I try to avoid superlatives. I do not believe that we are living at the peak of human civilization or understanding. I understand that the time when painting held sway over the hearts and minds of masses has passed. Art still holds sway over the masses; it is just that the art form of the day is, or rather until very very recently was, film.
Sin City is a work of art.
That is not to say that it is a thing of beauty; but it is utterly sublime. In discussions with colleagues (thanks Bain), I have come to the understanding that the process of image-making has to do with achieving the sublime. My own realization came upon discovering that there are two paths to the sublime. Though no less valid, the more expedient of the two is achieved by looking into the deep dark places within and representing what one finds there staring back. The other is… well, so terrifyingly beautify that most don’t have the will to look upon it without (figuratively) going blind and making a clumsy or feeble copy. Sin City falls comfortably into the former, though there was a single moment of transcendent beauty.
Since the reign of film began there have been few masterworks of cinema. Lawrence of Arabia. The Godfather. Seven Samurai. The Seventh Seal. These were, much like works of the High Renaissance in Italian art, works of undeniable merit with which all that come after must contend. Since then, there have been few movies of such import as to transcend the medium.
For example, Fight Club is the demarcation point of the end of Gen-X, at least from the male point-of-view. Likewise, no film-maker, or indeed image-maker, can allow themselves not to be cognizant of the style exuded by The Matrix. Robert Rodriguez owes a debt to these movies, though one need not have seen them to grasp the style of Sin City.
Sin City does not exude style; it spews it forth. The hapless viewer is left drowning in a sea of style, with each passing wave of imagery acting as the ephemeral promise of respite.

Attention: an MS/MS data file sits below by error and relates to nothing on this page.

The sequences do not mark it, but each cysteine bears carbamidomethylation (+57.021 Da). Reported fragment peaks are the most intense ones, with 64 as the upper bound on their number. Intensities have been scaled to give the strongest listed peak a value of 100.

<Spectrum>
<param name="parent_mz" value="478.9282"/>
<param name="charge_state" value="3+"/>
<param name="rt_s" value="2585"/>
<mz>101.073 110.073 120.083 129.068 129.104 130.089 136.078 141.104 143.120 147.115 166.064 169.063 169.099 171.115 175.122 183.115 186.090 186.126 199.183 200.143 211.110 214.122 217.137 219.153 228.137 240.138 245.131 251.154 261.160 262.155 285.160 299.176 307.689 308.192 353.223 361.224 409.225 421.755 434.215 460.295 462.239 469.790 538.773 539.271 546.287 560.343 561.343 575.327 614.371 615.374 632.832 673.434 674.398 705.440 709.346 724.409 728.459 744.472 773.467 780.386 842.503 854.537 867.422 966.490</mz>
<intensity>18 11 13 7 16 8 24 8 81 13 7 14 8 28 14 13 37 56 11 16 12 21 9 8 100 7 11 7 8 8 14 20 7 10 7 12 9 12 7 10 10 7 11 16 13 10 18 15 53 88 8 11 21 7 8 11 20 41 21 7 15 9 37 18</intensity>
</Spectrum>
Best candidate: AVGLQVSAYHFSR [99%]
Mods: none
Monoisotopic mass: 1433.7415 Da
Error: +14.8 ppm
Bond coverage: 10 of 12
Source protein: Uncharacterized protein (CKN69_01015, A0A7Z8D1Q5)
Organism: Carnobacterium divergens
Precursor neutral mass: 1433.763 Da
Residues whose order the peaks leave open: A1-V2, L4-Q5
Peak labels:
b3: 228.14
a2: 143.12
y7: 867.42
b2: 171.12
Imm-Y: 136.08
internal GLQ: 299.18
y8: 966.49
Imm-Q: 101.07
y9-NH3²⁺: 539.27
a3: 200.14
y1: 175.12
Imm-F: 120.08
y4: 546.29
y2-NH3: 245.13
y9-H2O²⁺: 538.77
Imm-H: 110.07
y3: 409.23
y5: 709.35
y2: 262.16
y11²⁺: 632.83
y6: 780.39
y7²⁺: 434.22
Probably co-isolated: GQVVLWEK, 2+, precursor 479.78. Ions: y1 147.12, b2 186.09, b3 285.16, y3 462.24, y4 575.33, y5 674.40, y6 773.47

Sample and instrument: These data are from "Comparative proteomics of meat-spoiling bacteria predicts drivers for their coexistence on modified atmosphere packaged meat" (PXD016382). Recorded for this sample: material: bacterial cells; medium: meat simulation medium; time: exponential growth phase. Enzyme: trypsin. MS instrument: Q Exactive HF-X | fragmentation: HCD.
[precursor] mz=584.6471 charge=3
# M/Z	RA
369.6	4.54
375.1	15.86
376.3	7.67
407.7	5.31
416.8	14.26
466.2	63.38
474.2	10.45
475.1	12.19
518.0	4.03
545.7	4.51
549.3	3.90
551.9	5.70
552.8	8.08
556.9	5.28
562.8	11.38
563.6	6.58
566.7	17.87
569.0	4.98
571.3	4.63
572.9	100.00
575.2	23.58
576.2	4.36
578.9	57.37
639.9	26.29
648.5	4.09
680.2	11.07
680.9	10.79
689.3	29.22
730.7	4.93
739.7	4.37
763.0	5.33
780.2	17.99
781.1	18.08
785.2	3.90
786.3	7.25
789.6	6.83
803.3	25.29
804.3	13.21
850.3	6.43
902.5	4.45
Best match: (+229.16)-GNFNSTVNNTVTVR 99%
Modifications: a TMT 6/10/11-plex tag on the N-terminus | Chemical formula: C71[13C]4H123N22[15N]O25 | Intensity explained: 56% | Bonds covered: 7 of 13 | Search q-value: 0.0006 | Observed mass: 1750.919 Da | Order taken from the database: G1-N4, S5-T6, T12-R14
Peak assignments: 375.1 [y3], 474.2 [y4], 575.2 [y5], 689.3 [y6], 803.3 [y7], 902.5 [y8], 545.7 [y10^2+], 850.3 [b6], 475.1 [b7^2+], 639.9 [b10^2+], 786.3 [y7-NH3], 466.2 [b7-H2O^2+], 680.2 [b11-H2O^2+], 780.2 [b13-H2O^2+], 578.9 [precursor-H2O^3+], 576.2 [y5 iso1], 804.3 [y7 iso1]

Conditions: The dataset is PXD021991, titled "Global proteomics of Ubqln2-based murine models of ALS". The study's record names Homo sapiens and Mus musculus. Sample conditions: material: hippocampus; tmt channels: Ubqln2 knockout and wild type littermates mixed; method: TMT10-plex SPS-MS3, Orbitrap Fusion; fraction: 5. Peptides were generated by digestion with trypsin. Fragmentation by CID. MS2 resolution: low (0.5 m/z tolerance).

It is an extremely graphic movie. Nearly every part of the human (and male) anatomy which can be amputated, is amputated; almost all with style and on screen. It was so terrible and traumatic to behold that, in a truly Aristotelean way, it became morbidly comic. Many in the audience weren’t able to contain their cathartic-nervous laughter. In this way, it functions much like the trauma-art of Andy Warhol—forcing the gaze of the view through the picture plane. Unlike Warhol’s art, there is no cold repetition to become inured to.
As a movie, one can not help but recognize that this is an adaptation of a comic book—um, excuse me, graphic novel. Rodriguez does not attempt to conceal this fact. Rather than attempting to hearken back to the illustrations, iconic moments in the film are allowed to simmer in banal lines, but are so lovingly represented than they feel like Roy Lichenstein paintings. The voiceover given by the main characters of each vignette also lends a graphic novel feel, though instead of furnishing the viewer with a comforting omniscient point-of-view, we are given a first-person account of things. It becomes impossible not to identify with the protagonist, not to feel concern for his well-being, and not to flinch when his body is brutally traumatized before our eyes.
What sets this work apart is hard to explain but easy to recognize. This is one of the first movies filmed completely within a “digital backlot,” which is to say entirely in front of a green screen with the backgrounds added in post-production. What this means is that the reign of film has ended. The single image a painter is able to present cannot compete with the flood of images that film perforce must present. However, film must necessarily re-present what exists. This was a limitation that painting has never had to contend with. Ever since Who Framed Roger Rabbit, the writing has been on the wall. Sin City has fulfilled that promise.
Film is dead, long live digital generation.